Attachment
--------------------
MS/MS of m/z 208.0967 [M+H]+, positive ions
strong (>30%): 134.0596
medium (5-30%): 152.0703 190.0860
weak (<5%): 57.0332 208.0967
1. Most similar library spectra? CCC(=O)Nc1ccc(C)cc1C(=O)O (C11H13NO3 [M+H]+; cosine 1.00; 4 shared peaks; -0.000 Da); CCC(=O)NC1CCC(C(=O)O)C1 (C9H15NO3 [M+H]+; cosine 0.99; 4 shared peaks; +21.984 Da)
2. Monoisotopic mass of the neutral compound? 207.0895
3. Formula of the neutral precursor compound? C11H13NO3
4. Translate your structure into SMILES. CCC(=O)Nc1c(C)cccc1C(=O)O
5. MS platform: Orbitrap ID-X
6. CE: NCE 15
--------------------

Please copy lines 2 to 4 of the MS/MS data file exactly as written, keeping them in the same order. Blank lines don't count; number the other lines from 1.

strong (>30%): 134.0596
medium (5-30%): 152.0703 190.0860
weak (<5%): 57.0332 208.0967